The case formed a milestone in indigenous sovereignty as the constitution of this autonomous government forces the Peruvian state to recognise their independence within their own territorial boundaries. Now, the Kandozi and Chapra peoples have announced similar plans.

Watch are short movie about The Wampis Nation and the making of their congress here  

 

Consultation or non-consultation: Here lies the dilemma

Prior consultation for lot 192 in 2015. Photo: PUINAMUDT.

In Peru, the Bagua Massacre prompted the adoption of the ILO Convention 169 in response to local demands and international pressure. However, far from respecting the communities’ decision, this has led to simulations of consultations that prevent the Indigenous Peoples from exercising their right to autonomy and self-determination. The consultation process, as outlined by the State, has become a threat.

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Indigenous World 2020: Peru

According to the 2007 Census, there are more than four million Indigenous persons in Perú: 83.11% Quechuas, 10.92% Aymaras, 1.67% Asháninkas and 4.31% belonging to other Amazonian Indigenous Peoples. The Database of Indigenous or Native Peoples (BDPI) notes the existence of 55 Indigenous Peoples at present, who speak 47 Indigenous languages in the country.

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Indigenous World 2019: Peru

According to the 2007 Census, Peru’s population includes more than 4 million indigenous persons, of whom 83.11% are Quechua, 10.92% Aymara, 1.67% Ashaninka and 4.31% belong to other Amazonian indigenous peoples. The Database of Indigenous or Original Peoples notes the existence in the country of 55 indigenous peoples at present, who speak 47 indigenous languages.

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The surprising link between the fight against drugs, land dispossession and attacks on Indigenous rights defenders in Peru

Arbildo Meléndez Grandes was killed while out hunting and fishing to provide for his family. Photo: Aidesep.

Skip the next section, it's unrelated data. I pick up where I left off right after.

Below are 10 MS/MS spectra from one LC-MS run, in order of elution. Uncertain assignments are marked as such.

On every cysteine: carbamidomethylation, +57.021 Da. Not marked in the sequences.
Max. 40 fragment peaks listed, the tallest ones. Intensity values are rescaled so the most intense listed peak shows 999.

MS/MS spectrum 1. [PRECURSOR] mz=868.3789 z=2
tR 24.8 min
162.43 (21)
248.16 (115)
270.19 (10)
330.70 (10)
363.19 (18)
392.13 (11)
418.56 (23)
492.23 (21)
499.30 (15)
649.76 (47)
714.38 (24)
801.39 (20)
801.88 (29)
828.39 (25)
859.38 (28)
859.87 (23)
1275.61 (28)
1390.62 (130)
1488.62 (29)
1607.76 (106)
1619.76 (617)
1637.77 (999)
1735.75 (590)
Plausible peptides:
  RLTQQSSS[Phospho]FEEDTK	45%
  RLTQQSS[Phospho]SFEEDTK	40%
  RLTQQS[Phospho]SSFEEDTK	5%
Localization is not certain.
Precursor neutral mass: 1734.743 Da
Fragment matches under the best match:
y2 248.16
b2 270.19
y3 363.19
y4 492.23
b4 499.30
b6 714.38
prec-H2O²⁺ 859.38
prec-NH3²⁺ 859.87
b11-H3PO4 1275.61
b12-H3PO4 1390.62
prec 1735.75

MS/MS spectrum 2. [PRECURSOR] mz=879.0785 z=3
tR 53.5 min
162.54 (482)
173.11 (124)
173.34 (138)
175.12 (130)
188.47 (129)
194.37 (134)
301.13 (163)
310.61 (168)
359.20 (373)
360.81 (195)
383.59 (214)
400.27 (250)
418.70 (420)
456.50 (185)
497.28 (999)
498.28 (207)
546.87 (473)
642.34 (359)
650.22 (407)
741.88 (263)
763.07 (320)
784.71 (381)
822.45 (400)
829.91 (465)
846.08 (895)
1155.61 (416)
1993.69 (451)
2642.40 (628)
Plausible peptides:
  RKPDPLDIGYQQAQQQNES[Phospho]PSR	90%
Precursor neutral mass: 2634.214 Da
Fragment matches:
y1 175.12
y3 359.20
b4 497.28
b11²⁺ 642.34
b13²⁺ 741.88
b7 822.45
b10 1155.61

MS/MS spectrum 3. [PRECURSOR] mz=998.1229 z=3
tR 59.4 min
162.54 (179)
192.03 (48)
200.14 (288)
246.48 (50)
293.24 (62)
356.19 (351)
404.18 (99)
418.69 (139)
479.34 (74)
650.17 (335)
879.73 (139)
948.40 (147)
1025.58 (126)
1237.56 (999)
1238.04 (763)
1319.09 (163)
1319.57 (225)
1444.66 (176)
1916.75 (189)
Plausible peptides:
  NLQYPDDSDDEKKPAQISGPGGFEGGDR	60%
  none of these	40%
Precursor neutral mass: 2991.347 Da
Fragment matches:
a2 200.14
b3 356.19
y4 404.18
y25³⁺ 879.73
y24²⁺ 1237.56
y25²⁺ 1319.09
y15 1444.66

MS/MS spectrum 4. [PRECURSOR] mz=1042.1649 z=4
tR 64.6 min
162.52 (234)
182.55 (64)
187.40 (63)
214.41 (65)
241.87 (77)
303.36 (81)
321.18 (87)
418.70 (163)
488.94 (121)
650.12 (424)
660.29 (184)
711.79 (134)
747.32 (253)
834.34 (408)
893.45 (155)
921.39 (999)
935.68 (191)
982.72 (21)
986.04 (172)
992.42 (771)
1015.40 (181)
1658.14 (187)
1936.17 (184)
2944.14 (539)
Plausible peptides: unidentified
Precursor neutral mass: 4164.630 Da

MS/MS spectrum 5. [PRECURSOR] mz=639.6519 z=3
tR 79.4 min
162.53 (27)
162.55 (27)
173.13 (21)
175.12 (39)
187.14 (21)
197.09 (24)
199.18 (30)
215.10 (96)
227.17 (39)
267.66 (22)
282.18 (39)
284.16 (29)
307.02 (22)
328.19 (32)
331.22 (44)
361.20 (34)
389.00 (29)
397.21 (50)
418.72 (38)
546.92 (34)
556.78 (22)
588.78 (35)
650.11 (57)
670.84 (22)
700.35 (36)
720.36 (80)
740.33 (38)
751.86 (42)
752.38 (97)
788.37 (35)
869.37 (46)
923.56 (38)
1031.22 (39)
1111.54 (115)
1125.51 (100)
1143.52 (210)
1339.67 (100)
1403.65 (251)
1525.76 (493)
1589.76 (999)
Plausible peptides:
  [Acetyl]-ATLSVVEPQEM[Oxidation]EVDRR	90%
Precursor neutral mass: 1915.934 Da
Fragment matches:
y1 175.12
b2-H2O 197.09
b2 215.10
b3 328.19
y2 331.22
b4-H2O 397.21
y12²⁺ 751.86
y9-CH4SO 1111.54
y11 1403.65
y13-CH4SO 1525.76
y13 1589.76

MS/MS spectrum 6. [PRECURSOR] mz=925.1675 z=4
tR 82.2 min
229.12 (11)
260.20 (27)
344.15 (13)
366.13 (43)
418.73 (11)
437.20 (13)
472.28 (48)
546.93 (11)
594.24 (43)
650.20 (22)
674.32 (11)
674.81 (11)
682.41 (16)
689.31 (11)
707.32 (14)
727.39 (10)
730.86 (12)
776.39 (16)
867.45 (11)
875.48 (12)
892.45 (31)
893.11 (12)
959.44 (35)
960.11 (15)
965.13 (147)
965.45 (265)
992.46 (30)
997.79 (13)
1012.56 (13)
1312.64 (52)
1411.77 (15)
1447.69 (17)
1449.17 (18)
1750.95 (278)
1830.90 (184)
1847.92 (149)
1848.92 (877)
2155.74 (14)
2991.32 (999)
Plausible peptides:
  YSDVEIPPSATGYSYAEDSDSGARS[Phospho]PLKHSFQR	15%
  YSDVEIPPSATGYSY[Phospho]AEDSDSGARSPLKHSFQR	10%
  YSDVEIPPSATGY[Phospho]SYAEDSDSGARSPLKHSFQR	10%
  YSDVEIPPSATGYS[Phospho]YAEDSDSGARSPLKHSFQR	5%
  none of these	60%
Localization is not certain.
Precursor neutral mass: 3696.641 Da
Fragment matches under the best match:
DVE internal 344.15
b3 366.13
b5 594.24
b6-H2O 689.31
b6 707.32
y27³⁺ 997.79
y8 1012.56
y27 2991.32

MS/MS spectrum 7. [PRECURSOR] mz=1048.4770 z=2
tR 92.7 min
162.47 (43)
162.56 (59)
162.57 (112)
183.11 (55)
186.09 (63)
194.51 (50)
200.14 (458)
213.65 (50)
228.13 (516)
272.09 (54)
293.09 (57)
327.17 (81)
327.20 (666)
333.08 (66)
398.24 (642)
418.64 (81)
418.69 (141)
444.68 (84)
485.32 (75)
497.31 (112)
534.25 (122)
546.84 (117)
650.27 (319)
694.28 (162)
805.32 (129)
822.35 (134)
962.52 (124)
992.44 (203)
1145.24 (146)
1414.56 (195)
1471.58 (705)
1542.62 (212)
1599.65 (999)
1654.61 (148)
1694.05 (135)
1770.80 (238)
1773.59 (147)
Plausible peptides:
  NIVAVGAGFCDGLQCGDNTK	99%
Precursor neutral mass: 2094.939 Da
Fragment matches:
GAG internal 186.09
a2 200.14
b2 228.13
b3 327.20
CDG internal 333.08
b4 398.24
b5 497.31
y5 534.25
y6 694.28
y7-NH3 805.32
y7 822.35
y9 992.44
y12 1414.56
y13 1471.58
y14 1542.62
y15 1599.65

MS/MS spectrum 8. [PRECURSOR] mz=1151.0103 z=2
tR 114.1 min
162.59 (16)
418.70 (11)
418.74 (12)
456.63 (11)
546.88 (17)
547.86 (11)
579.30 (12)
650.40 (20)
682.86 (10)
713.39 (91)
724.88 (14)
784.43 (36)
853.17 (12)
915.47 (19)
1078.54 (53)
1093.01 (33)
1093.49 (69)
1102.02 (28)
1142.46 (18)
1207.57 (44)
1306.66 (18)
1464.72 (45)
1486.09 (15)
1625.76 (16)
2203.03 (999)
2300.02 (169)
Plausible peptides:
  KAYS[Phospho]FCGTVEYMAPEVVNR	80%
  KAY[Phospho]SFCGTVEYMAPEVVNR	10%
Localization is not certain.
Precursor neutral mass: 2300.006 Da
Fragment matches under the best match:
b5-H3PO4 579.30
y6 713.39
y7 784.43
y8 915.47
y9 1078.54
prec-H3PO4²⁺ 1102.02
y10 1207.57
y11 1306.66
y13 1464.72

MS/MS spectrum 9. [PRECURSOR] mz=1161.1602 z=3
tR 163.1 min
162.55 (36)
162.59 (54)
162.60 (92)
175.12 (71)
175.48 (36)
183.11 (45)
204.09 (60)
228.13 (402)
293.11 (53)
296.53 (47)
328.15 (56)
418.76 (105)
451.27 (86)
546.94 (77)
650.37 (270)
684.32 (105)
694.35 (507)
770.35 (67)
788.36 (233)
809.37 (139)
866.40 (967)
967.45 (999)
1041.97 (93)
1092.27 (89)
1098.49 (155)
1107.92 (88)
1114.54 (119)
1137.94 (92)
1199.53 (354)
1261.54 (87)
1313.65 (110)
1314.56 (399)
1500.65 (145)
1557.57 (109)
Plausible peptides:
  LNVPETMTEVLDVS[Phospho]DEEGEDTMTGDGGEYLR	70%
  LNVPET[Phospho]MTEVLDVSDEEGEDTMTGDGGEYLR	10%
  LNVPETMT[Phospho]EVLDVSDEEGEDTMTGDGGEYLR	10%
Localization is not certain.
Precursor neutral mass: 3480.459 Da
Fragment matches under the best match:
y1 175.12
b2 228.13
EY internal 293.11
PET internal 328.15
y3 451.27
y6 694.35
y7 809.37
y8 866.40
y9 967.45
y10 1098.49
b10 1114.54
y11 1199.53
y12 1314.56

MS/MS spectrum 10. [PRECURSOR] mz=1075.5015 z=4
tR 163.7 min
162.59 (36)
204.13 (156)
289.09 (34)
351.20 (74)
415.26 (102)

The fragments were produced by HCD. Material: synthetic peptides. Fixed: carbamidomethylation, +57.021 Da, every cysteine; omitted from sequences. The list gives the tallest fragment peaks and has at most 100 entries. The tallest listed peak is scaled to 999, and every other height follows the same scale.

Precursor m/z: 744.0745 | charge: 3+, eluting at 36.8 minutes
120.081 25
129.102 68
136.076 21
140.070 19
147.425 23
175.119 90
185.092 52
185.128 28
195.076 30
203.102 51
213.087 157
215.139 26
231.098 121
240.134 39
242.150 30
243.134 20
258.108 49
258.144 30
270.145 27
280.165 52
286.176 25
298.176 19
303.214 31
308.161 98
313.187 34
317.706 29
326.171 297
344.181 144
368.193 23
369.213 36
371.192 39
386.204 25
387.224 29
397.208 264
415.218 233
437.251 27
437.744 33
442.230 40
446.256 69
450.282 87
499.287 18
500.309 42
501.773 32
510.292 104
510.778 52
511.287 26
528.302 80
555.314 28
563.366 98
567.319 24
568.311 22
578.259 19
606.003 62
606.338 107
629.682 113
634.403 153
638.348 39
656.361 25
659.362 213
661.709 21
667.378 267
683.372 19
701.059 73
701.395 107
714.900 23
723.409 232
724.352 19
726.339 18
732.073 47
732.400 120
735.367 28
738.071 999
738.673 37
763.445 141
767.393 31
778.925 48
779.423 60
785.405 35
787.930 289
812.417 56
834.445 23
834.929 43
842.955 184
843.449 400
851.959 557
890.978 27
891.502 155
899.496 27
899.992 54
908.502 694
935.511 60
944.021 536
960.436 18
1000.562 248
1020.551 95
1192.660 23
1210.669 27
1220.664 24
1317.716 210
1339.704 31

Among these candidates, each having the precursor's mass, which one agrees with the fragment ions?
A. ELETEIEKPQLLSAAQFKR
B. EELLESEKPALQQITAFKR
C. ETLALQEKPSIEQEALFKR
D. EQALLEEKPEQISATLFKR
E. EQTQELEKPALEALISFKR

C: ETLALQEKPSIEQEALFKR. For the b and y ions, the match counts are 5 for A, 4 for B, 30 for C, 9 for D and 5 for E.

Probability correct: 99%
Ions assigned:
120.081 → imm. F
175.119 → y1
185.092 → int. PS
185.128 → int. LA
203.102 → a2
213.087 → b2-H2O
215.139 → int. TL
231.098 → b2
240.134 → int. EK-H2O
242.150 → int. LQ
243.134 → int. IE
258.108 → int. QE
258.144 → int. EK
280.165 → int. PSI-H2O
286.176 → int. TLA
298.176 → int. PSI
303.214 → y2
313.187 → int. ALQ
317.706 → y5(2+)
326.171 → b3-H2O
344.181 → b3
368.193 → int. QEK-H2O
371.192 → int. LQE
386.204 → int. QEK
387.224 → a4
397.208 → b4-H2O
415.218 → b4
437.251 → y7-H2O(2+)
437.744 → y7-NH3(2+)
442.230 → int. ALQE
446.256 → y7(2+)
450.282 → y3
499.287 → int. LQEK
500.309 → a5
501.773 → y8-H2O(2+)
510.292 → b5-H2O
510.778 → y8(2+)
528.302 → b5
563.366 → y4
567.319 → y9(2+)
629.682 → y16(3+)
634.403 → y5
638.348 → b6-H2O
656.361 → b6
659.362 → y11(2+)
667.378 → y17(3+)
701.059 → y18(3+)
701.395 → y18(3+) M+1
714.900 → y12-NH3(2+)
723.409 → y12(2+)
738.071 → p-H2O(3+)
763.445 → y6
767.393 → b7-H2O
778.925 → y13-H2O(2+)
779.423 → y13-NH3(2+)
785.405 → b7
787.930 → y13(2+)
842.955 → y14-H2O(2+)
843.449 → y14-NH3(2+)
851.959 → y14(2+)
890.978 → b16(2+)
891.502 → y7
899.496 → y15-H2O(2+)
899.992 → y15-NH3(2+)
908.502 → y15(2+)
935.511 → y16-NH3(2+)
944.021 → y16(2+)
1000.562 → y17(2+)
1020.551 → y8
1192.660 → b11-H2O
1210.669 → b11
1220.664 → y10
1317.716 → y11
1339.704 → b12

Despite its function being to fight drug trafficking, the National Commission for Development and Life without Drugs (DEVIDA) has been financing the titling of lands claimed by Indigenous People in favour of individuals who indiscriminately cut down forests and practice illegal agriculture. Far from providing a response, the public body denies all responsibility, instead of shifting it onto regional governments. Meanwhile, attacks on Indigenous leaders and harassment of Amazonian communities are mounting.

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The Wampis Nation - the first indigenous autonomous government in Peru

Indigenous peoples in the Peruvian Amazon have united and created the Wampis Nation – an autonomous territorial government – in order to defend their livelihood from the increasing pressure from extractive industries. Their autonomous government covers nearly an area the size of one-third of the Netherlands and more than 15,000 people are part of this one-of-a-kind initiative.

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About IWGIA

IWGIA - International Work Group for Indigenous Affairs - is a global human rights organisation dedicated to promoting, protecting and defending indigenous peoples’ rights. Read more.

Indigenous World

IWGIA's global report, the Indigenous World, provides an update of the current situation for indigenous peoples worldwide. The Indigenous World 2019.

Contact IWGIA

Prinsessegade 29 B, 3rd floor
DK 1422 Copenhagen
Denmark
Phone: (+45) 53 73 28 30
E-mail: iwgia@iwgia.org
CVR: 81294410